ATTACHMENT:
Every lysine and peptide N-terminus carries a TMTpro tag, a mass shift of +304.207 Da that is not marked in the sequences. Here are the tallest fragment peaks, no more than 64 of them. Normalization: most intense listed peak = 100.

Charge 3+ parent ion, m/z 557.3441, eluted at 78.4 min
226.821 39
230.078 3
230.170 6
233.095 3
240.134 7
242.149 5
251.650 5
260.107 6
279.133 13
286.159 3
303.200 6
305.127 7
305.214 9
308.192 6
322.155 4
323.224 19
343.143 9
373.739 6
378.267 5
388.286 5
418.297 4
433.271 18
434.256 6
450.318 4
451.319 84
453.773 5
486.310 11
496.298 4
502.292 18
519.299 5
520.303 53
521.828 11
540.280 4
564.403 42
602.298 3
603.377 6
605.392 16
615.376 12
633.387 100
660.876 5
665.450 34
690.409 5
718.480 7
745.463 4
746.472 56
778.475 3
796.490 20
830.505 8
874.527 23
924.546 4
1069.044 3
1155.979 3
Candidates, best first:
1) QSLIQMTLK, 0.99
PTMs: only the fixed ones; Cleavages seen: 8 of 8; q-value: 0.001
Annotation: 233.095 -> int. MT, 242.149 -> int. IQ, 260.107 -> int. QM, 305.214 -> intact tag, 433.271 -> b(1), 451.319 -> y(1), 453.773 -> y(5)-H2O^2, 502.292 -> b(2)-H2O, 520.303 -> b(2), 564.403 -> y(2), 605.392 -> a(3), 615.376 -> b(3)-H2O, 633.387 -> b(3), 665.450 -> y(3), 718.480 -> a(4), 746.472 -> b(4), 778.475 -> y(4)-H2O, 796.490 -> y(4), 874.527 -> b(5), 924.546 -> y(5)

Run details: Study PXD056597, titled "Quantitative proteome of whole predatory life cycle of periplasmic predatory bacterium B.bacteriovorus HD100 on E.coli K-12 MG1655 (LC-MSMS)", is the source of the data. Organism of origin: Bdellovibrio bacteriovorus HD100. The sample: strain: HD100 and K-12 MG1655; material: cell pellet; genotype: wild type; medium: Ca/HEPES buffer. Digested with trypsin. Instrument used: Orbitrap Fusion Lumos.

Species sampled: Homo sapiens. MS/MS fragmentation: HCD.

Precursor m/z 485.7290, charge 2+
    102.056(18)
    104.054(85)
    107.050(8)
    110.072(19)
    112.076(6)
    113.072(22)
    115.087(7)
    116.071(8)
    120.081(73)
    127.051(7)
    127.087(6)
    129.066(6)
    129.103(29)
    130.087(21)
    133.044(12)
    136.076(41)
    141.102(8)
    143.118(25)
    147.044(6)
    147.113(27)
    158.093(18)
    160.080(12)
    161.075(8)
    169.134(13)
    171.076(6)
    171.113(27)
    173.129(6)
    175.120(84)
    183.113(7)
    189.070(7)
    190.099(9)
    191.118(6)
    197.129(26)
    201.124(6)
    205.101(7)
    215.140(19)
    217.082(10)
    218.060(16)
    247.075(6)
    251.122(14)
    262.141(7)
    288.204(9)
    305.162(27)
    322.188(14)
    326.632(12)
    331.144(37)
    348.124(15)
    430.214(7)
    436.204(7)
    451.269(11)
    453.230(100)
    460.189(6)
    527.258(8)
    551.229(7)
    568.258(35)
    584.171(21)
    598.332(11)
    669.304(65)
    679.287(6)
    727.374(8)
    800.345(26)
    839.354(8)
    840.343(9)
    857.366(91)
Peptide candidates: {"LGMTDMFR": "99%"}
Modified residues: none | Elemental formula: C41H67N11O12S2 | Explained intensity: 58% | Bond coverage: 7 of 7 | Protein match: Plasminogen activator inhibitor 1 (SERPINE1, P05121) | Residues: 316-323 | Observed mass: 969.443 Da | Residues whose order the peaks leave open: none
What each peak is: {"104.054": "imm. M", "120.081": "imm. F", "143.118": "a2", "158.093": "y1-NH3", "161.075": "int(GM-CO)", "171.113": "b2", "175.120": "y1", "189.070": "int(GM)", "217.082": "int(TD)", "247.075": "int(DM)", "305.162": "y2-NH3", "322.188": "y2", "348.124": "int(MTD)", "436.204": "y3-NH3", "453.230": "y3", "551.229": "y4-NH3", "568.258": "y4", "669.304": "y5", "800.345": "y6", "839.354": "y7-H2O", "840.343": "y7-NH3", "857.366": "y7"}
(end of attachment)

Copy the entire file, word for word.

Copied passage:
Every lysine and peptide N-terminus carries a TMTpro tag, a mass shift of +304.207 Da that is not marked in the sequences. Here are the tallest fragment peaks, no more than 64 of them. Normalization: most intense listed peak = 100.

Charge 3+ parent ion, m/z 557.3441, eluted at 78.4 min
226.821 39
230.078 3
230.170 6
233.095 3
240.134 7
242.149 5
251.650 5
260.107 6
279.133 13
286.159 3
303.200 6
305.127 7
305.214 9
308.192 6
322.155 4
323.224 19
343.143 9
373.739 6
378.267 5
388.286 5
418.297 4
433.271 18
434.256 6
450.318 4
451.319 84
453.773 5
486.310 11
496.298 4
502.292 18
519.299 5
520.303 53
521.828 11
540.280 4
564.403 42
602.298 3
603.377 6
605.392 16
615.376 12
633.387 100
660.876 5
665.450 34
690.409 5
718.480 7
745.463 4
746.472 56
778.475 3
796.490 20
830.505 8
874.527 23
924.546 4
1069.044 3
1155.979 3
Candidates, best first:
1) QSLIQMTLK, 0.99
PTMs: only the fixed ones; Cleavages seen: 8 of 8; q-value: 0.001
Annotation: 233.095 -> int. MT, 242.149 -> int. IQ, 260.107 -> int. QM, 305.214 -> intact tag, 433.271 -> b(1), 451.319 -> y(1), 453.773 -> y(5)-H2O^2, 502.292 -> b(2)-H2O, 520.303 -> b(2), 564.403 -> y(2), 605.392 -> a(3), 615.376 -> b(3)-H2O, 633.387 -> b(3), 665.450 -> y(3), 718.480 -> a(4), 746.472 -> b(4), 778.475 -> y(4)-H2O, 796.490 -> y(4), 874.527 -> b(5), 924.546 -> y(5)

Run details: Study PXD056597, titled "Quantitative proteome of whole predatory life cycle of periplasmic predatory bacterium B.bacteriovorus HD100 on E.coli K-12 MG1655 (LC-MSMS)", is the source of the data. Organism of origin: Bdellovibrio bacteriovorus HD100. The sample: strain: HD100 and K-12 MG1655; material: cell pellet; genotype: wild type; medium: Ca/HEPES buffer. Digested with trypsin. Instrument used: Orbitrap Fusion Lumos.

Species sampled: Homo sapiens. MS/MS fragmentation: HCD.

Precursor m/z 485.7290, charge 2+
    102.056(18)
    104.054(85)
    107.050(8)
    110.072(19)
    112.076(6)
    113.072(22)
    115.087(7)
    116.071(8)
    120.081(73)
    127.051(7)
    127.087(6)
    129.066(6)
    129.103(29)
    130.087(21)
    133.044(12)
    136.076(41)
    141.102(8)
    143.118(25)
    147.044(6)
    147.113(27)
    158.093(18)
    160.080(12)
    161.075(8)
    169.134(13)
    171.076(6)
    171.113(27)
    173.129(6)
    175.120(84)
    183.113(7)
    189.070(7)
    190.099(9)
    191.118(6)
    197.129(26)
    201.124(6)
    205.101(7)
    215.140(19)
    217.082(10)
    218.060(16)
    247.075(6)
    251.122(14)
    262.141(7)
    288.204(9)
    305.162(27)
    322.188(14)
    326.632(12)
    331.144(37)
    348.124(15)
    430.214(7)
    436.204(7)
    451.269(11)
    453.230(100)
    460.189(6)
    527.258(8)
    551.229(7)
    568.258(35)
    584.171(21)
    598.332(11)
    669.304(65)
    679.287(6)
    727.374(8)
    800.345(26)
    839.354(8)
    840.343(9)
    857.366(91)
Peptide candidates: {"LGMTDMFR": "99%"}
Modified residues: none | Elemental formula: C41H67N11O12S2 | Explained intensity: 58% | Bond coverage: 7 of 7 | Protein match: Plasminogen activator inhibitor 1 (SERPINE1, P05121) | Residues: 316-323 | Observed mass: 969.443 Da | Residues whose order the peaks leave open: none
What each peak is: {"104.054": "imm. M", "120.081": "imm. F", "143.118": "a2", "158.093": "y1-NH3", "161.075": "int(GM-CO)", "171.113": "b2", "175.120": "y1", "189.070": "int(GM)", "217.082": "int(TD)", "247.075": "int(DM)", "305.162": "y2-NH3", "322.188": "y2", "348.124": "int(MTD)", "436.204": "y3-NH3", "453.230": "y3", "551.229": "y4-NH3", "568.258": "y4", "669.304": "y5", "800.345": "y6", "839.354": "y7-H2O", "840.343": "y7-NH3", "857.366": "y7"}